When tasked with coming up with a new idea or solving a business problem, people from all backgrounds, job roles, and titles turn to the same tool: brainstorming. It's not always an effective method, but many still use it because they haven't seen a better option--until now.
Brainstorming has a much more effective cousin that's not different in practice but is incredibly different in outcome. It's called "questionstorming."
I first learned about questionstorming in my absolute favorite book, A More Beautiful Question by Warren Berger. In it, he shows how some thoughtful, intriguing questions led to innovative and disruptive companies like Netflix, Airbnb, Kodak, and more.
Why brainstorming doesn't work.
Even though it has the word "brain" in its title, it turns out brainstorming isn't well suited to the way the brain ideates. An article in the Harvard Business Review agrees that looking for answers is boring, while generating questions can be exciting and inspiring.
Traditional brainstorming is asking people to come up with answers to a presumed question or problem--but it isn't necessarily the right one. Brainstorming assumes there is one correct answer, and if you present enough solutions eventually you will get there. When people are worried about coming up with an answer, they often hold back for fear of looking stupid if they are "wrong." And some people refrain from putting their good ideas out on the table to avoid being tasked with running the eventual project that might result.
Alternatively, in generating questions, you don't have the same obligation to be "right"-- since the assumption is you don't know the answer. This leads to more interesting opportunities being unearthed. There are only four steps to questionstorming, and after teaching the method to lots of companies and individuals, I can confirm they are easy to master.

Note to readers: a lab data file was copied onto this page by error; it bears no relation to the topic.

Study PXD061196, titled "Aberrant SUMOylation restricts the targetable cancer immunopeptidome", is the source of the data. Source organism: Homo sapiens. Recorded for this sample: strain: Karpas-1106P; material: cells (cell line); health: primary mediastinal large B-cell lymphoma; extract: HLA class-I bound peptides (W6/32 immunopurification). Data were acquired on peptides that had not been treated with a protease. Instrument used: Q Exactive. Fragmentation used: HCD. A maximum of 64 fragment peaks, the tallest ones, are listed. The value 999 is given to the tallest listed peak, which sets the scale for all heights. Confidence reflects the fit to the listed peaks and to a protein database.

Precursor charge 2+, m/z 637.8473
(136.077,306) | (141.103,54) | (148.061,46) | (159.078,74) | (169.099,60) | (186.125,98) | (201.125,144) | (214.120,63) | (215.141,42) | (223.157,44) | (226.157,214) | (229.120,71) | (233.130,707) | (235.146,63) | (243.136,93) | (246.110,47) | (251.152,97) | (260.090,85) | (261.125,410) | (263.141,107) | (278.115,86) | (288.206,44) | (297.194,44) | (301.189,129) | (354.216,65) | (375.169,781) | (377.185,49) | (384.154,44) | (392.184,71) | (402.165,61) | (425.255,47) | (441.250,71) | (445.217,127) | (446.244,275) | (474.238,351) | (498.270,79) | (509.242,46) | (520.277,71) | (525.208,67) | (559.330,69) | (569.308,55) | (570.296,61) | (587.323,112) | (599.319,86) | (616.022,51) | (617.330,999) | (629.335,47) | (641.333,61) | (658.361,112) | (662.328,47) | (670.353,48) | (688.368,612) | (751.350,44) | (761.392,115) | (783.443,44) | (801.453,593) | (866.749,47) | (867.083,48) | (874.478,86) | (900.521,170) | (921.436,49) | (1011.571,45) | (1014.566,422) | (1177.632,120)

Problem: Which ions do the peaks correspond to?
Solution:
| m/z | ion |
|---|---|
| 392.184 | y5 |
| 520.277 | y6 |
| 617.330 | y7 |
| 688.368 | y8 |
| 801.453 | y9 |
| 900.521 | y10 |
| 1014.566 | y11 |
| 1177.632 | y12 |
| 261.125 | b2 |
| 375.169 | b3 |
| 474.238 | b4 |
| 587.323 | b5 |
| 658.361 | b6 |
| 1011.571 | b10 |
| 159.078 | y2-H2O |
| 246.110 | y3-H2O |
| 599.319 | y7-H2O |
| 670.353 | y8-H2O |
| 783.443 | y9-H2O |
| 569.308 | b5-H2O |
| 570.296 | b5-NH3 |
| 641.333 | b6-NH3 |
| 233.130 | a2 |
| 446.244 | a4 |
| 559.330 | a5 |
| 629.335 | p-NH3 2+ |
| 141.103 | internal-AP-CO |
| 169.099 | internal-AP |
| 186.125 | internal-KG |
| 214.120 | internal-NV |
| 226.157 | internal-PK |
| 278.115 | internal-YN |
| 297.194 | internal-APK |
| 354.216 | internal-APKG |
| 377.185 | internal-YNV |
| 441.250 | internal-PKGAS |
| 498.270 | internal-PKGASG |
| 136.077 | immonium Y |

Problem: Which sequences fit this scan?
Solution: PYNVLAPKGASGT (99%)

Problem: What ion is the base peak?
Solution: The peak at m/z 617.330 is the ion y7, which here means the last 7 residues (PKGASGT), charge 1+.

1. Start with a statement.
Instead of starting with a question--like, "How can we generate more customers?"--it is important to start with a statement--like, "We need more customers," or "Switching companies is difficult." A great place to start is with those known truths that you all assume to be foundational. Through this process, people often find these to not be true after all.
2. List as many questions as you can.
Now that you have your statement, have the team list out as many questions as possible. This works well in groups of four or five people, but can also be done individually and shared with the group later. One important rule for this phase is that there is no answering of questions allowed. Only questions--no answers.
When I lead this process for teams, I give about 15 minutes for this part and at around the 12-minute mark say, "Now that you think you have listed all the possible questions, every team needs to write at least 10 more." It's amazing how many questions are created with this simple prompt.
3. Open closed questions, and close open ones.
Now that the list of questions is created, each one is tweaked slightly by either opening or closing it. This creates double the questions (or more) and showcases the importance of nuance. A slight change in wording can result in a completely different question, and therefore, a different research project or answer.
For example, if we go back to the "Switching companies is difficult" statement, maybe one of the questions generated was, "How could we make switching easy?"
That is an open question. To change it to a closed question, it could become, "Is switching ever easy?" This is now a yes or no question--and the experience in answering it would be very different.
4. Prioritize and pick your favorites.
Now you have a long list of possible questions from the statement you started with, and lots of reasons to believe it is not necessarily true. Have each member of the team pick three questions they would be interested in learning more about, or that they think would benefit the company to pursue.
This can help you prioritize questions to dig into further. The extra questions created also help you identify areas that are important for future phases, things you do not want included in the project, and can further define what is important now and what is out of scope.